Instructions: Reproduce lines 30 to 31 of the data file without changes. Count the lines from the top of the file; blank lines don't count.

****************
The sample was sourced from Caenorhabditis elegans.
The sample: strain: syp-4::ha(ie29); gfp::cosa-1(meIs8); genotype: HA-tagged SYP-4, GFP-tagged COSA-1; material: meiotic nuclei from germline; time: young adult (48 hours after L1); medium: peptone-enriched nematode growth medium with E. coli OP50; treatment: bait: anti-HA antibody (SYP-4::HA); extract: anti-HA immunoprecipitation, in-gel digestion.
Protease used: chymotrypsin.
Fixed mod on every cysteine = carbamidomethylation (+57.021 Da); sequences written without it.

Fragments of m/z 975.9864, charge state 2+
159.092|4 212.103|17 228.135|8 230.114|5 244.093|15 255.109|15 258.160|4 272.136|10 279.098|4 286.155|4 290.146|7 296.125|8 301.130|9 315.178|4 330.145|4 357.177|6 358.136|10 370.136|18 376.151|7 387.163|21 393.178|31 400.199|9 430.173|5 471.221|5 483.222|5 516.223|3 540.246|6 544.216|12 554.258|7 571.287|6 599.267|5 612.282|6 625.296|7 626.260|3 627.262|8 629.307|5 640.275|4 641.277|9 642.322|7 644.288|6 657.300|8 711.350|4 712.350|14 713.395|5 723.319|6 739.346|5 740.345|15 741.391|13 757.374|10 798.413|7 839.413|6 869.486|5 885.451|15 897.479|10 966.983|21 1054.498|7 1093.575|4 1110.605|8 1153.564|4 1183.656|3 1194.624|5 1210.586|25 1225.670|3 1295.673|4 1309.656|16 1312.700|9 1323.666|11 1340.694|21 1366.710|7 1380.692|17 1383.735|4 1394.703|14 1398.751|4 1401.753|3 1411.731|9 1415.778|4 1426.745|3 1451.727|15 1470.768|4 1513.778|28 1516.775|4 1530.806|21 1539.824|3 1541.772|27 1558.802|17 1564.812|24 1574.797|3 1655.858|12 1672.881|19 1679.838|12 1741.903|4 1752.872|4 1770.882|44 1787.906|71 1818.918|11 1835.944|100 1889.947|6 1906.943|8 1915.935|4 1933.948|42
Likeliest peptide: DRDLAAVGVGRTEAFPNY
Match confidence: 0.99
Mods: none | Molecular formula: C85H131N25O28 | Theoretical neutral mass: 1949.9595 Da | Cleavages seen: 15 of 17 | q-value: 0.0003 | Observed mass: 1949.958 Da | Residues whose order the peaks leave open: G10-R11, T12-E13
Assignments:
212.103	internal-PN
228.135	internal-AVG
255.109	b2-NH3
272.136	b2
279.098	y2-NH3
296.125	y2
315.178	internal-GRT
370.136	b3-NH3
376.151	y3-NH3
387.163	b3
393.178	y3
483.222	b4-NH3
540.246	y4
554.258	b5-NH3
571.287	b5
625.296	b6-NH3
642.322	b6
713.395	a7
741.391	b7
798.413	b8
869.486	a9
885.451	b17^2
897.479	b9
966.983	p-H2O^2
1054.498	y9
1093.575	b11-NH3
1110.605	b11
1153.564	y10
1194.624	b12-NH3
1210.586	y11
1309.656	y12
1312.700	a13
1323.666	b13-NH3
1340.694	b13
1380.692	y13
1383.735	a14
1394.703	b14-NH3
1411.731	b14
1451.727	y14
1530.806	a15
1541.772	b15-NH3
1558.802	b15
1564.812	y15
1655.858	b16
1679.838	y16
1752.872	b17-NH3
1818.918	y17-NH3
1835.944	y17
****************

798.413	b8
869.486	a9